Collisions at the Corner of Art and Commerce

Your Life Making Music and Making Music Your Life

Sunday, December 16, 2007

This first installment will focus on elements that impact all that follows in your career. We’ll start here on the ‘why to’ and then get into the ‘how to’ in subsequent editions.

Wherever you are in your career, it will serve you well to ask the following questions:
  1. Why are you doing what you do?
  2. Does your music offer something of value to listeners?
  3. Do you love making music for the sake of making music?
  4. Are you driven to write, record and perform even if there is *no* money involved?
  5. Will you continue to do so even if your current band breaks up, or your current disc doesn’t get the acclaim you feel it is due?

What are your answers? If you aren’t sure of #1 or can’t answer 2-5 with a ‘yes’, it doesn’t mean that it’s time to quit, it simply means that some soul searching may be in order. Your answers are important if you want to build a long lasting, sustainable career. It all boils down to learning for yourself what is most authentic for you to be doing . People can read ‘fake’ and even the most carefully constructed facade will crumble over time.

Most artists have considered these questions to some degree, but it’s important to go deep for this soul searching. Taking the time to assess is worth the effort. Ask these questions of yourself over time, making note of what is working and not working for you as you write, practice, and perform. This process of discernment can help you understand your goals, values and ideals as they relate to your music. It can also bring greater clarity to your day to day efforts, increasing the quality of your practices, writing time and performances.

Perhaps you’ve already been through all of these questions. If so, kudos to you and sorry that this post breaks no new ground for you. But starting here is important because I encounter so many people who have not really considered them.

It may appear that I’m advocating brains over creativity or calculation over following one’s muse. To the contrary, I’m suggesting that you become sufficiently self aware so that your creative output is authentic and true for you. I’m not arguing for over analyzed, sterile music. Truth, conviction and connection does not have to equal no fun, whether in the music itself or in the life of its creator. It’s my assertion that by being more true to your core, you’ll do better - and have more fun. It may involve making some hard choices that may not be fun, but your music and career will be more real, sustainable and engaging for you.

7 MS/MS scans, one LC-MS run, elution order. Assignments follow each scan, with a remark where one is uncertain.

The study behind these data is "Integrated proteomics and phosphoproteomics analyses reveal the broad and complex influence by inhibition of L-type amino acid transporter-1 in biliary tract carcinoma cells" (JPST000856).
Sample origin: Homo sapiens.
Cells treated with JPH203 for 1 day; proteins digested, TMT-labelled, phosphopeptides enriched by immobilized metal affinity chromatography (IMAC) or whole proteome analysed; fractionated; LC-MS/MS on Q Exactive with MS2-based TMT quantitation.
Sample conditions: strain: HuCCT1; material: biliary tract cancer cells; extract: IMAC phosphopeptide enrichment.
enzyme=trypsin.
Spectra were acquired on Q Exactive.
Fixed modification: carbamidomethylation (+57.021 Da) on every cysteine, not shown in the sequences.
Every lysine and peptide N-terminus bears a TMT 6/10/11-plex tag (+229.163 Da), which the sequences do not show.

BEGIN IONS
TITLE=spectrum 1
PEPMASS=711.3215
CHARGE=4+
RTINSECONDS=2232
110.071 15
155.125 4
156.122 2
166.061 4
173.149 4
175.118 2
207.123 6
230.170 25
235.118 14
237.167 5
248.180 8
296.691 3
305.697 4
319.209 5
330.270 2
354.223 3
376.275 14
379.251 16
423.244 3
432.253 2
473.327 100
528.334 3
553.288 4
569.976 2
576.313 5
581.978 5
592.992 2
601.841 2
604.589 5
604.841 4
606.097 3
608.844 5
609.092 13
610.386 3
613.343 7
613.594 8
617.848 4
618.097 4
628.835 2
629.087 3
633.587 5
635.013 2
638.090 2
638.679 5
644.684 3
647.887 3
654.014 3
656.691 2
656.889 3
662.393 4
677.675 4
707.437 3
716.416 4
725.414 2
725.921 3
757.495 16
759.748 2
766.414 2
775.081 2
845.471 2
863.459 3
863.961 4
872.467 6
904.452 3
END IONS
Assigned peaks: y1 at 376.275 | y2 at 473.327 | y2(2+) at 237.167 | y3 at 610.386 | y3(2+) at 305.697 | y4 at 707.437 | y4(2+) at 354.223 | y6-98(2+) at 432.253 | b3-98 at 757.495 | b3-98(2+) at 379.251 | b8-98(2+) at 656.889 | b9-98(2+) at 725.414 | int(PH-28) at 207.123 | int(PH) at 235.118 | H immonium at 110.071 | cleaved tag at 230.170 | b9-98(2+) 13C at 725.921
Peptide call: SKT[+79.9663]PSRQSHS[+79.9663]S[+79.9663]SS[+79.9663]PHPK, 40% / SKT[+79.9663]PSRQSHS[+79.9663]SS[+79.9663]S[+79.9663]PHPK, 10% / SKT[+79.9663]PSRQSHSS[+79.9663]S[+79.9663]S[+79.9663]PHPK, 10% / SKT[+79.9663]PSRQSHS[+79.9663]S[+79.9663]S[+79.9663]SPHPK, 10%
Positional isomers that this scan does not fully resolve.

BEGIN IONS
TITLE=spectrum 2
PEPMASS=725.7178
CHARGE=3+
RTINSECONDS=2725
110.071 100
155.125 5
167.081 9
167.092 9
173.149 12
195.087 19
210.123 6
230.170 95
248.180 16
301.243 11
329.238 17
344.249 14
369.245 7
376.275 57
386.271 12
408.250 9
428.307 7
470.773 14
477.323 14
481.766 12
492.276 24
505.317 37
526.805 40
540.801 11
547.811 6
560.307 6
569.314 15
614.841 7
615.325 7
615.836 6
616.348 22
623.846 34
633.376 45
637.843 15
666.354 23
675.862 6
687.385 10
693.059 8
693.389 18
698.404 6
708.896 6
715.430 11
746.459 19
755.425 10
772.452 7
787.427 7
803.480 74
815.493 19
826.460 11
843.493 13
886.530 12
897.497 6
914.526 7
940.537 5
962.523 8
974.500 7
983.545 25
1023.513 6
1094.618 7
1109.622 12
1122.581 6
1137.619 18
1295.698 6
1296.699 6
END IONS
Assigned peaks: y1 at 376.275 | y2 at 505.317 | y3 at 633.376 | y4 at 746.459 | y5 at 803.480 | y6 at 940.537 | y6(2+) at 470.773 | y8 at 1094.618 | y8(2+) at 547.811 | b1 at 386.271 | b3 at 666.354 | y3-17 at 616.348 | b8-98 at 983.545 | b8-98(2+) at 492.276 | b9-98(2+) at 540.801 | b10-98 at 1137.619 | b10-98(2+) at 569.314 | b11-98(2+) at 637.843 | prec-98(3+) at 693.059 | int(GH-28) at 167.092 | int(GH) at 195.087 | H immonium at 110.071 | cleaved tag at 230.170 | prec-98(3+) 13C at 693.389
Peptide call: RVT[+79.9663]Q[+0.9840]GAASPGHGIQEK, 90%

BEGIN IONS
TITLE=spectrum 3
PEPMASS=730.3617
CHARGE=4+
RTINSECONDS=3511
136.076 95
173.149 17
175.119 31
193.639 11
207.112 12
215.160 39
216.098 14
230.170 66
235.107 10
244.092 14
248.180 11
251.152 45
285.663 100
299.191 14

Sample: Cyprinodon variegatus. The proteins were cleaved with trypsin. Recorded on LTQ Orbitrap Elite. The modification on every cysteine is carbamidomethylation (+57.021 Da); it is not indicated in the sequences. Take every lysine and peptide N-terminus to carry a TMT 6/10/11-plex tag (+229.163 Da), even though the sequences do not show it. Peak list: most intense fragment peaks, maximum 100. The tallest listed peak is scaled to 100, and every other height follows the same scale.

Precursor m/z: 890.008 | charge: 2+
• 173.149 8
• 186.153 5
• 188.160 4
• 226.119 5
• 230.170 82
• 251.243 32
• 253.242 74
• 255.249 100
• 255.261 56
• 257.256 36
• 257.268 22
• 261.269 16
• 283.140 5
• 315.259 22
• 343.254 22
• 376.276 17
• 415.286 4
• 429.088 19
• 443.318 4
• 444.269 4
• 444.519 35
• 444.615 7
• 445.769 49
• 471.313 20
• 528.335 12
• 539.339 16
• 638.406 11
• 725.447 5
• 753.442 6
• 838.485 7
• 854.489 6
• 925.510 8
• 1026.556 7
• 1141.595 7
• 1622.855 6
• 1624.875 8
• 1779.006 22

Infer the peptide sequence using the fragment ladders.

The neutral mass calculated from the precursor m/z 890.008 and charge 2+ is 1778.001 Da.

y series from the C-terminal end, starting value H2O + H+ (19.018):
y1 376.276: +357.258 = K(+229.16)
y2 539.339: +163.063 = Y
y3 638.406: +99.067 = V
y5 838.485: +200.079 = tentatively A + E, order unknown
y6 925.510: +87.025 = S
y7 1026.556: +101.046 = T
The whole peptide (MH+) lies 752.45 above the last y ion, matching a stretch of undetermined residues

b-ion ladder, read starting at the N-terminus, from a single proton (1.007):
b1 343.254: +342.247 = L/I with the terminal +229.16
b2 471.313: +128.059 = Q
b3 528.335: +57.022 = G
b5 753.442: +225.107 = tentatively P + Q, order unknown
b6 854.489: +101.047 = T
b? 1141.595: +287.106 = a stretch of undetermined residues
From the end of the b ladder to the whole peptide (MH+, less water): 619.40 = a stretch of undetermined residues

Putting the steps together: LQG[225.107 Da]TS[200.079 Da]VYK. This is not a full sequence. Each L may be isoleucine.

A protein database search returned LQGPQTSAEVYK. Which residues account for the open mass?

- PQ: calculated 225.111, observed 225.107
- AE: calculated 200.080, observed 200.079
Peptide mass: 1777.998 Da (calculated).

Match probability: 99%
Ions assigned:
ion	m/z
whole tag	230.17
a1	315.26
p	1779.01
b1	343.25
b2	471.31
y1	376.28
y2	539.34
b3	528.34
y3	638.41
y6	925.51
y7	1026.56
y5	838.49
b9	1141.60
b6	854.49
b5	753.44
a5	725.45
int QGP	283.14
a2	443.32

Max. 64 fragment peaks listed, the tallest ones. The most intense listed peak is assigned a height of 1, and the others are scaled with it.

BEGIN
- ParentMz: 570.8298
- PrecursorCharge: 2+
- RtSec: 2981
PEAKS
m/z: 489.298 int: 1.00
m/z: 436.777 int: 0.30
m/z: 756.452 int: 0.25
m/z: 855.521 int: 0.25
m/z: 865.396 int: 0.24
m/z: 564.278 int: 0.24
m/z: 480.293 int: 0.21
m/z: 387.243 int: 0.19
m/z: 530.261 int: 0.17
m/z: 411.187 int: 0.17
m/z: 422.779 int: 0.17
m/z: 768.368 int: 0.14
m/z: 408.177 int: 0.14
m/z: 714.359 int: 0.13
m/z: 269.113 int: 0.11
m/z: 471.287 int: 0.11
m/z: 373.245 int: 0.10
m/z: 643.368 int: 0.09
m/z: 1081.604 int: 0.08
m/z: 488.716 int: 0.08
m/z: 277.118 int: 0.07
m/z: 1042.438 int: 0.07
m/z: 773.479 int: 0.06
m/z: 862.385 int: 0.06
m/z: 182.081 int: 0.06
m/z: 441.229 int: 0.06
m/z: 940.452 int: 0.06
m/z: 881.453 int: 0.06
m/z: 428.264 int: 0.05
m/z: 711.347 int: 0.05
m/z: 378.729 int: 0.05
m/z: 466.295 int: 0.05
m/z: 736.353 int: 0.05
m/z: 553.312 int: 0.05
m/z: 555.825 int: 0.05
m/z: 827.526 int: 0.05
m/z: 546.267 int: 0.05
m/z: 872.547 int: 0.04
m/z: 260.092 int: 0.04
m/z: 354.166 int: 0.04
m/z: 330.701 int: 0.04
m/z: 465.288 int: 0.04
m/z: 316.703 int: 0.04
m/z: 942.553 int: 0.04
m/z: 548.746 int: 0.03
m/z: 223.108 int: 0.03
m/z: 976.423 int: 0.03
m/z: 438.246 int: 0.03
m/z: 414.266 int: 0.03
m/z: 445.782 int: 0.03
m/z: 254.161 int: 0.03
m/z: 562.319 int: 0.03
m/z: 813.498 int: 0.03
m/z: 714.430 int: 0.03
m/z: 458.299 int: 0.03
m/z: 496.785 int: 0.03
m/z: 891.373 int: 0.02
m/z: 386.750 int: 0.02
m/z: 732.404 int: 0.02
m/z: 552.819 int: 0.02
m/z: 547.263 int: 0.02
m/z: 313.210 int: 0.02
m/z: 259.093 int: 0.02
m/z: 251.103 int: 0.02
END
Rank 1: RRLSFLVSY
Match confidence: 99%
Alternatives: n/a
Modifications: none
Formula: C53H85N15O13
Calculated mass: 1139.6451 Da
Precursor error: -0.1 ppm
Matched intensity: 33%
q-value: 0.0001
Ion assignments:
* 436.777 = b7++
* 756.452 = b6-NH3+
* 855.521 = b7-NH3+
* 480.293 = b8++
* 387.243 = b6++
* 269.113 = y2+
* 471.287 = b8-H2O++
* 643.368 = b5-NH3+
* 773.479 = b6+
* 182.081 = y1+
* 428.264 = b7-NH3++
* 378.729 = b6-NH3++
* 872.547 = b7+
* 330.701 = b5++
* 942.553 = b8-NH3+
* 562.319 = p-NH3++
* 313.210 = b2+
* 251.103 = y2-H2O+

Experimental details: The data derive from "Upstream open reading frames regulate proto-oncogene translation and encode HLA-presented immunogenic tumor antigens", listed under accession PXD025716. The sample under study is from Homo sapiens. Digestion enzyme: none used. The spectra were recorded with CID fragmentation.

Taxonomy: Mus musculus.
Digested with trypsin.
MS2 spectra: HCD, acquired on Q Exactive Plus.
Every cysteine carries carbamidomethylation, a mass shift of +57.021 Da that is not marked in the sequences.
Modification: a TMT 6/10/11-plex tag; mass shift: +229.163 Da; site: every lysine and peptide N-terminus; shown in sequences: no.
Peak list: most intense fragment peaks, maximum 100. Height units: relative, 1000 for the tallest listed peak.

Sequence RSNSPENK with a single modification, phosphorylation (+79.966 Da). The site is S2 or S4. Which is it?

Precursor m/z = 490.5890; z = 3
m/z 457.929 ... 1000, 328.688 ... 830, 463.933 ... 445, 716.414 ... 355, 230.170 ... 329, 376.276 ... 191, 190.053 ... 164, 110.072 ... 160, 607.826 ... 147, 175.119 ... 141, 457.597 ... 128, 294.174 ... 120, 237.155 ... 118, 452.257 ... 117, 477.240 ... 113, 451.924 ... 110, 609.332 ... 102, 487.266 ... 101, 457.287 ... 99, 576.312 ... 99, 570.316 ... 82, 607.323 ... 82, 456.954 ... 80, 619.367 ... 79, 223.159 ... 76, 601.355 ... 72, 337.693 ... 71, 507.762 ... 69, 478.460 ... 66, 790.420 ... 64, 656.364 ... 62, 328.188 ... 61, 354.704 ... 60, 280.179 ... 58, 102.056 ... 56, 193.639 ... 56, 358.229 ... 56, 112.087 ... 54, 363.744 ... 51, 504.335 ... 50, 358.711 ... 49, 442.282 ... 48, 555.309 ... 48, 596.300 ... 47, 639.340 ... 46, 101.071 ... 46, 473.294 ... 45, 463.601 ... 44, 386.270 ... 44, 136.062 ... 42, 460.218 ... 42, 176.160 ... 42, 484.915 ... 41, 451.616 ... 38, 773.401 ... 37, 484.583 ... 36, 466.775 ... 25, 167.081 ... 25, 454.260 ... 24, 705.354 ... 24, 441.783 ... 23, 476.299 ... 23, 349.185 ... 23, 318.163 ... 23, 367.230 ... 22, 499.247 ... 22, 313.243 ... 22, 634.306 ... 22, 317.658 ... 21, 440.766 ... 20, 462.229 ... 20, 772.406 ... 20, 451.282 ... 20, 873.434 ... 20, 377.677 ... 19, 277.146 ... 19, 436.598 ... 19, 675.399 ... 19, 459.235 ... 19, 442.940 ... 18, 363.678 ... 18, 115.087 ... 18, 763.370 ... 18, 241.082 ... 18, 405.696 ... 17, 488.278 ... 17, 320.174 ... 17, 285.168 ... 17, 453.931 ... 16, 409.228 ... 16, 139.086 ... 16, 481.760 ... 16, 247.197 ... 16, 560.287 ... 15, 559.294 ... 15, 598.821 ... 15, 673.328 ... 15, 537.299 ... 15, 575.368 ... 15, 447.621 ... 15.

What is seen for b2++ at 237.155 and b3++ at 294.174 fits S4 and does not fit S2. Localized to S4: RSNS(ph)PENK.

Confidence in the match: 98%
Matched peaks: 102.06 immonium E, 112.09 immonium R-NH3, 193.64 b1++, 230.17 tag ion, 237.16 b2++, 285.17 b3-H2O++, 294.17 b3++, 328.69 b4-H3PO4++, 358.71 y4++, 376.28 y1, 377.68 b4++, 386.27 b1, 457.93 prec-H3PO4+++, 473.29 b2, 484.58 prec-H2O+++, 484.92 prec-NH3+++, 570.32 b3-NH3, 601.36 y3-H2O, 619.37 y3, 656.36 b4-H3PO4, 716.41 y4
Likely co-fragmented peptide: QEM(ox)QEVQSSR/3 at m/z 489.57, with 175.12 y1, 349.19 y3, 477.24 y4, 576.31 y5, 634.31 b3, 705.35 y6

If you find that your current music doesn’t live up to your deepest goals and truths, that’s ok, don’t panic. It doesn’t mean that you need to repudiate your past. Music is wonderfully malleable - you created it and you can alter it or head off in a new direction with subsequent writing, particularly if you are a solo artist. If you are in a band, you might find that you don’t agree with the current vision of the band. If that is the case, it doesn’t mean you need to quit the band or break it up. It simply suggests that it is time to discuss goals and truths at a core level for the band as a whole. This is, of course, a discussion that requires some sensitivity. It may be a difficult conversation, but if your band cannot have this type of dialog, the other rigors and stresses of making music together will likely be too much for the unit to bear anyway.

We live in a time when music is more disposable and commodified than ever before. Despite the challenges we face, it is also a great time to create music. ‘Doing it yourself’ is more viable now than ever before. We’ve got great sounding, affordable recording studios in basements, economical, high quality replication companies, and web sites allowing us to interact with and serve fans across the globe in real time. These are radical departures from even 20 years ago.

How do you make the most of these current opportunities? It doesn’t have to be about revolutionizing the genre of music you play(though that never hurts!); it is about doing something that is true for you and speaks that truth in a manner that will resonate for others. Potential fans have countless other ways to spend their money and time. You need to offer people a strong incentive to invest in you and your music. Music at its best is about connection, shared energy and communication, whether the song is about righting injustices, fighting for your right to party, or simply laying down such a slippery groove that listeners can’t help but dance. Whatever style, music can reach people and deeply move them if done with creativity, truth, conviction, connection, and courage. Making music with those traits will help you rise above the masses and help you build a sustainable career doing what you love, a true definition of success.

updated: 11 years ago